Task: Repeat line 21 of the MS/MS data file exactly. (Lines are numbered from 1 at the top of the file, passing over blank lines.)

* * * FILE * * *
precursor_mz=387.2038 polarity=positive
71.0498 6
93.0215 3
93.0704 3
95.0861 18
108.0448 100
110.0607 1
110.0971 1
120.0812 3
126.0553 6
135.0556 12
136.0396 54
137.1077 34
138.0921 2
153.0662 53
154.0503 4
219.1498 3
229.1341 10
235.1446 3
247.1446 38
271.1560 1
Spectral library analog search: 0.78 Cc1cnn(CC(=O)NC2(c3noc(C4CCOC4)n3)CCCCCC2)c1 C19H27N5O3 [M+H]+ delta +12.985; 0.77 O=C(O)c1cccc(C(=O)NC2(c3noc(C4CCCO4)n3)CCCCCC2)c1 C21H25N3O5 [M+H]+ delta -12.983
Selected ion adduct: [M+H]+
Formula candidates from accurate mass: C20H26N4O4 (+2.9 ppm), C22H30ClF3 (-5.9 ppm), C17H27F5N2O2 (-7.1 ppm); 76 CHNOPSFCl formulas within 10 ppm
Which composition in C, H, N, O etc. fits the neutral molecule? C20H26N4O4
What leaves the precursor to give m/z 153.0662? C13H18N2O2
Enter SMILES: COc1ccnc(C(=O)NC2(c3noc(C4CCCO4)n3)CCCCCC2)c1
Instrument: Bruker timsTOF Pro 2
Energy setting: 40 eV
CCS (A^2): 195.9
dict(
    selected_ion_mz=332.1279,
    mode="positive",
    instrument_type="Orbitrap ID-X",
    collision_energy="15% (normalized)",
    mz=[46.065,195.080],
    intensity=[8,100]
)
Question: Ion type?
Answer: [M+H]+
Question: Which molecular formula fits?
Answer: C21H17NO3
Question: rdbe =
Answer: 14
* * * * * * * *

271.1560 1